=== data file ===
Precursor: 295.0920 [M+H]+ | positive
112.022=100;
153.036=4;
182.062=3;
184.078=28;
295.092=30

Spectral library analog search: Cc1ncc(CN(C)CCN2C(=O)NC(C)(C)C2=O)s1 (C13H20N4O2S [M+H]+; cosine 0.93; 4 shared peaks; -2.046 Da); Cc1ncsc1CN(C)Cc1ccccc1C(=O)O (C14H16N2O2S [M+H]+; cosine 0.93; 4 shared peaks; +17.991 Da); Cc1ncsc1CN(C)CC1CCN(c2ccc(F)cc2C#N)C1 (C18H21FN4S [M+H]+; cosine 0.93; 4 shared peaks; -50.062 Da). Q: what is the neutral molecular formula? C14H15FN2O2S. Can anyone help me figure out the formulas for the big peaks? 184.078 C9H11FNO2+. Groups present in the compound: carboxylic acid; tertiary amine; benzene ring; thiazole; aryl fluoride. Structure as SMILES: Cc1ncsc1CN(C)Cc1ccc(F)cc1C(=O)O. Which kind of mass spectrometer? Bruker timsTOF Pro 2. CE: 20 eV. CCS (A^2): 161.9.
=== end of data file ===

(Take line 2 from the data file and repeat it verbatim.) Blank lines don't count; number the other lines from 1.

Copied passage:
112.022=100;